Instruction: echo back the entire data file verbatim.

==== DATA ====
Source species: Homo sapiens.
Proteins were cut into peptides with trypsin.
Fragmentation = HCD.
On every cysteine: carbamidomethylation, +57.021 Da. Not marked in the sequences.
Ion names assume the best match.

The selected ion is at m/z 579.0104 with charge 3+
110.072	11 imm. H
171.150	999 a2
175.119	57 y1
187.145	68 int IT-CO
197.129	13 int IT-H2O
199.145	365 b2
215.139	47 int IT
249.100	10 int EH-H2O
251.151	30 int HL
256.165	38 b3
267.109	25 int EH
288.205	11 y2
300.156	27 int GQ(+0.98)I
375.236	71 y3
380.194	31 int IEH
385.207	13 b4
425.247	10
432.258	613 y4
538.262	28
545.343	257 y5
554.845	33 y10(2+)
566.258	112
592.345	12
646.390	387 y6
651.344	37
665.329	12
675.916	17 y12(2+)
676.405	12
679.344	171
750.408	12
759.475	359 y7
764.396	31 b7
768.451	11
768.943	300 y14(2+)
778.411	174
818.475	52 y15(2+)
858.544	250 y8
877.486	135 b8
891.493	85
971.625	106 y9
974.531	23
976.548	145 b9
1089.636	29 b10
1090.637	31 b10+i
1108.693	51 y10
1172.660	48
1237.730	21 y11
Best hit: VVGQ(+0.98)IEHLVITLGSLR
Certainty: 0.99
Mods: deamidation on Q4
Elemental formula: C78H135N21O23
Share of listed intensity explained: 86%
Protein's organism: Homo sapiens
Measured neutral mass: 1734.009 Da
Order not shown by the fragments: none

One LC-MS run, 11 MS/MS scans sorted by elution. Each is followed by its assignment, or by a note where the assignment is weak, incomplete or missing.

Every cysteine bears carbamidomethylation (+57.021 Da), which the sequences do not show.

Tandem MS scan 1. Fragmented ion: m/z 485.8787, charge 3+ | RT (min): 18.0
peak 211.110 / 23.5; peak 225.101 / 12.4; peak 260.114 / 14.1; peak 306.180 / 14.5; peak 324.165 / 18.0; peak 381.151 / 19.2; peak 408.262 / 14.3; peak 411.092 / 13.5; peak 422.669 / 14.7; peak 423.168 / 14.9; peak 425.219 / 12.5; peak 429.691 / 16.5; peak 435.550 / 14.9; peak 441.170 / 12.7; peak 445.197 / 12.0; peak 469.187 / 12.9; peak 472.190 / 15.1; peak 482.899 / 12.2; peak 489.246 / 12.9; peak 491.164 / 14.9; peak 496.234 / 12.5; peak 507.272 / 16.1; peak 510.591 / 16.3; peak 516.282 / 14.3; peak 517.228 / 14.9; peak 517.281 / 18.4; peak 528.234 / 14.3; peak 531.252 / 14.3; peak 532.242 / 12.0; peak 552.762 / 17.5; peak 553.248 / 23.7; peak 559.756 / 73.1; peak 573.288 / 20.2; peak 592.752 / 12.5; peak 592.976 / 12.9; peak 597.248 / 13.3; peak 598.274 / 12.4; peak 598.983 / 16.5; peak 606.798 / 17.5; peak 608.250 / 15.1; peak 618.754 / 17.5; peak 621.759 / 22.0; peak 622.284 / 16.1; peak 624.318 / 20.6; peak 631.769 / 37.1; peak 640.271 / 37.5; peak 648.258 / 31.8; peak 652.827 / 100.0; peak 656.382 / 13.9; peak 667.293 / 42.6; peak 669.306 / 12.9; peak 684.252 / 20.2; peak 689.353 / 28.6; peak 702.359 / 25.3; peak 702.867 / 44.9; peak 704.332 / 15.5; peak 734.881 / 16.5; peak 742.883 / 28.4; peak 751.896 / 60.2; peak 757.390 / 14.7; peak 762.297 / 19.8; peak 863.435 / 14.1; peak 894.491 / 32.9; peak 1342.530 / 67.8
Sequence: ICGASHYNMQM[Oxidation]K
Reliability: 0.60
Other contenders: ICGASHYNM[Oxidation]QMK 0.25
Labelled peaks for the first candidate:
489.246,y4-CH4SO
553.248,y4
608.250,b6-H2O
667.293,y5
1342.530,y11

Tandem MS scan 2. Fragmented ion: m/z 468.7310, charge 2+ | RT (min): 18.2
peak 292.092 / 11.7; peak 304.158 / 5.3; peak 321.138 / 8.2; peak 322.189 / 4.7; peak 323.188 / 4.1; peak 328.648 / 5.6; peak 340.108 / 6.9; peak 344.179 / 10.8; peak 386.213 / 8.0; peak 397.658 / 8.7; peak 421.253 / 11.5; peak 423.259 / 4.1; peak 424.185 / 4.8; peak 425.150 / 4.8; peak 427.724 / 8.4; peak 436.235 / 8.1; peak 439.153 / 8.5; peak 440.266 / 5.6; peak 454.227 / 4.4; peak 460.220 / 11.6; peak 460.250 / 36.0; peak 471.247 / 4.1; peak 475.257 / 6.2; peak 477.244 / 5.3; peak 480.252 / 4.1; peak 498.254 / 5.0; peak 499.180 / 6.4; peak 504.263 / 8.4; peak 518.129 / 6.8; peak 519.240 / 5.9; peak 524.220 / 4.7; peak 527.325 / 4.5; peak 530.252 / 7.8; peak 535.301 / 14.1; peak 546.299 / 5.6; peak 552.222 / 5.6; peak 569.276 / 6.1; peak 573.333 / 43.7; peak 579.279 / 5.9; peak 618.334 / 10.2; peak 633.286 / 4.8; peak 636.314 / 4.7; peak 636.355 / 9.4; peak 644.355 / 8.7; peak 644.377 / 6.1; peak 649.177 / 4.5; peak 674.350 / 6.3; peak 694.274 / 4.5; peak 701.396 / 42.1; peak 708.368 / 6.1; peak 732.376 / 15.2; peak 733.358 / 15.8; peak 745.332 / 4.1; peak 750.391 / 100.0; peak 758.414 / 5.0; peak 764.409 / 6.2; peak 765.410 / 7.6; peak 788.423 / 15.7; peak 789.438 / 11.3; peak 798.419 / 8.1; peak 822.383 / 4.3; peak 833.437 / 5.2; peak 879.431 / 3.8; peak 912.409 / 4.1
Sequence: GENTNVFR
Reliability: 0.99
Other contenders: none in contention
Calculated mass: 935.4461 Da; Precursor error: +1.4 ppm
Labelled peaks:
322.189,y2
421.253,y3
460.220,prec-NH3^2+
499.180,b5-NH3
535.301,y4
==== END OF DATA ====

Source species: Homo sapiens.
Proteins were cut into peptides with trypsin.
Fragmentation = HCD.
On every cysteine: carbamidomethylation, +57.021 Da. Not marked in the sequences.
Ion names assume the best match.

The selected ion is at m/z 579.0104 with charge 3+
110.072	11 imm. H
171.150	999 a2
175.119	57 y1
187.145	68 int IT-CO
197.129	13 int IT-H2O
199.145	365 b2
215.139	47 int IT
249.100	10 int EH-H2O
251.151	30 int HL
256.165	38 b3
267.109	25 int EH
288.205	11 y2
300.156	27 int GQ(+0.98)I
375.236	71 y3
380.194	31 int IEH
385.207	13 b4
425.247	10
432.258	613 y4
538.262	28
545.343	257 y5
554.845	33 y10(2+)
566.258	112
592.345	12
646.390	387 y6
651.344	37
665.329	12
675.916	17 y12(2+)
676.405	12
679.344	171
750.408	12
759.475	359 y7
764.396	31 b7
768.451	11
768.943	300 y14(2+)
778.411	174
818.475	52 y15(2+)
858.544	250 y8
877.486	135 b8
891.493	85
971.625	106 y9
974.531	23
976.548	145 b9
1089.636	29 b10
1090.637	31 b10+i
1108.693	51 y10
1172.660	48
1237.730	21 y11
Best hit: VVGQ(+0.98)IEHLVITLGSLR
Certainty: 0.99
Mods: deamidation on Q4
Elemental formula: C78H135N21O23
Share of listed intensity explained: 86%
Protein's organism: Homo sapiens
Measured neutral mass: 1734.009 Da
Order not shown by the fragments: none

One LC-MS run, 11 MS/MS scans sorted by elution. Each is followed by its assignment, or by a note where the assignment is weak, incomplete or missing.

Every cysteine bears carbamidomethylation (+57.021 Da), which the sequences do not show.

Tandem MS scan 1. Fragmented ion: m/z 485.8787, charge 3+ | RT (min): 18.0
peak 211.110 / 23.5; peak 225.101 / 12.4; peak 260.114 / 14.1; peak 306.180 / 14.5; peak 324.165 / 18.0; peak 381.151 / 19.2; peak 408.262 / 14.3; peak 411.092 / 13.5; peak 422.669 / 14.7; peak 423.168 / 14.9; peak 425.219 / 12.5; peak 429.691 / 16.5; peak 435.550 / 14.9; peak 441.170 / 12.7; peak 445.197 / 12.0; peak 469.187 / 12.9; peak 472.190 / 15.1; peak 482.899 / 12.2; peak 489.246 / 12.9; peak 491.164 / 14.9; peak 496.234 / 12.5; peak 507.272 / 16.1; peak 510.591 / 16.3; peak 516.282 / 14.3; peak 517.228 / 14.9; peak 517.281 / 18.4; peak 528.234 / 14.3; peak 531.252 / 14.3; peak 532.242 / 12.0; peak 552.762 / 17.5; peak 553.248 / 23.7; peak 559.756 / 73.1; peak 573.288 / 20.2; peak 592.752 / 12.5; peak 592.976 / 12.9; peak 597.248 / 13.3; peak 598.274 / 12.4; peak 598.983 / 16.5; peak 606.798 / 17.5; peak 608.250 / 15.1; peak 618.754 / 17.5; peak 621.759 / 22.0; peak 622.284 / 16.1; peak 624.318 / 20.6; peak 631.769 / 37.1; peak 640.271 / 37.5; peak 648.258 / 31.8; peak 652.827 / 100.0; peak 656.382 / 13.9; peak 667.293 / 42.6; peak 669.306 / 12.9; peak 684.252 / 20.2; peak 689.353 / 28.6; peak 702.359 / 25.3; peak 702.867 / 44.9; peak 704.332 / 15.5; peak 734.881 / 16.5; peak 742.883 / 28.4; peak 751.896 / 60.2; peak 757.390 / 14.7; peak 762.297 / 19.8; peak 863.435 / 14.1; peak 894.491 / 32.9; peak 1342.530 / 67.8
Sequence: ICGASHYNMQM[Oxidation]K
Reliability: 0.60
Other contenders: ICGASHYNM[Oxidation]QMK 0.25
Labelled peaks for the first candidate:
489.246,y4-CH4SO
553.248,y4
608.250,b6-H2O
667.293,y5
1342.530,y11

Tandem MS scan 2. Fragmented ion: m/z 468.7310, charge 2+ | RT (min): 18.2
peak 292.092 / 11.7; peak 304.158 / 5.3; peak 321.138 / 8.2; peak 322.189 / 4.7; peak 323.188 / 4.1; peak 328.648 / 5.6; peak 340.108 / 6.9; peak 344.179 / 10.8; peak 386.213 / 8.0; peak 397.658 / 8.7; peak 421.253 / 11.5; peak 423.259 / 4.1; peak 424.185 / 4.8; peak 425.150 / 4.8; peak 427.724 / 8.4; peak 436.235 / 8.1; peak 439.153 / 8.5; peak 440.266 / 5.6; peak 454.227 / 4.4; peak 460.220 / 11.6; peak 460.250 / 36.0; peak 471.247 / 4.1; peak 475.257 / 6.2; peak 477.244 / 5.3; peak 480.252 / 4.1; peak 498.254 / 5.0; peak 499.180 / 6.4; peak 504.263 / 8.4; peak 518.129 / 6.8; peak 519.240 / 5.9; peak 524.220 / 4.7; peak 527.325 / 4.5; peak 530.252 / 7.8; peak 535.301 / 14.1; peak 546.299 / 5.6; peak 552.222 / 5.6; peak 569.276 / 6.1; peak 573.333 / 43.7; peak 579.279 / 5.9; peak 618.334 / 10.2; peak 633.286 / 4.8; peak 636.314 / 4.7; peak 636.355 / 9.4; peak 644.355 / 8.7; peak 644.377 / 6.1; peak 649.177 / 4.5; peak 674.350 / 6.3; peak 694.274 / 4.5; peak 701.396 / 42.1; peak 708.368 / 6.1; peak 732.376 / 15.2; peak 733.358 / 15.8; peak 745.332 / 4.1; peak 750.391 / 100.0; peak 758.414 / 5.0; peak 764.409 / 6.2; peak 765.410 / 7.6; peak 788.423 / 15.7; peak 789.438 / 11.3; peak 798.419 / 8.1; peak 822.383 / 4.3; peak 833.437 / 5.2; peak 879.431 / 3.8; peak 912.409 / 4.1
Sequence: GENTNVFR
Reliability: 0.99
Other contenders: none in contention
Calculated mass: 935.4461 Da; Precursor error: +1.4 ppm
Labelled peaks:
322.189,y2
421.253,y3
460.220,prec-NH3^2+
499.180,b5-NH3
535.301,y4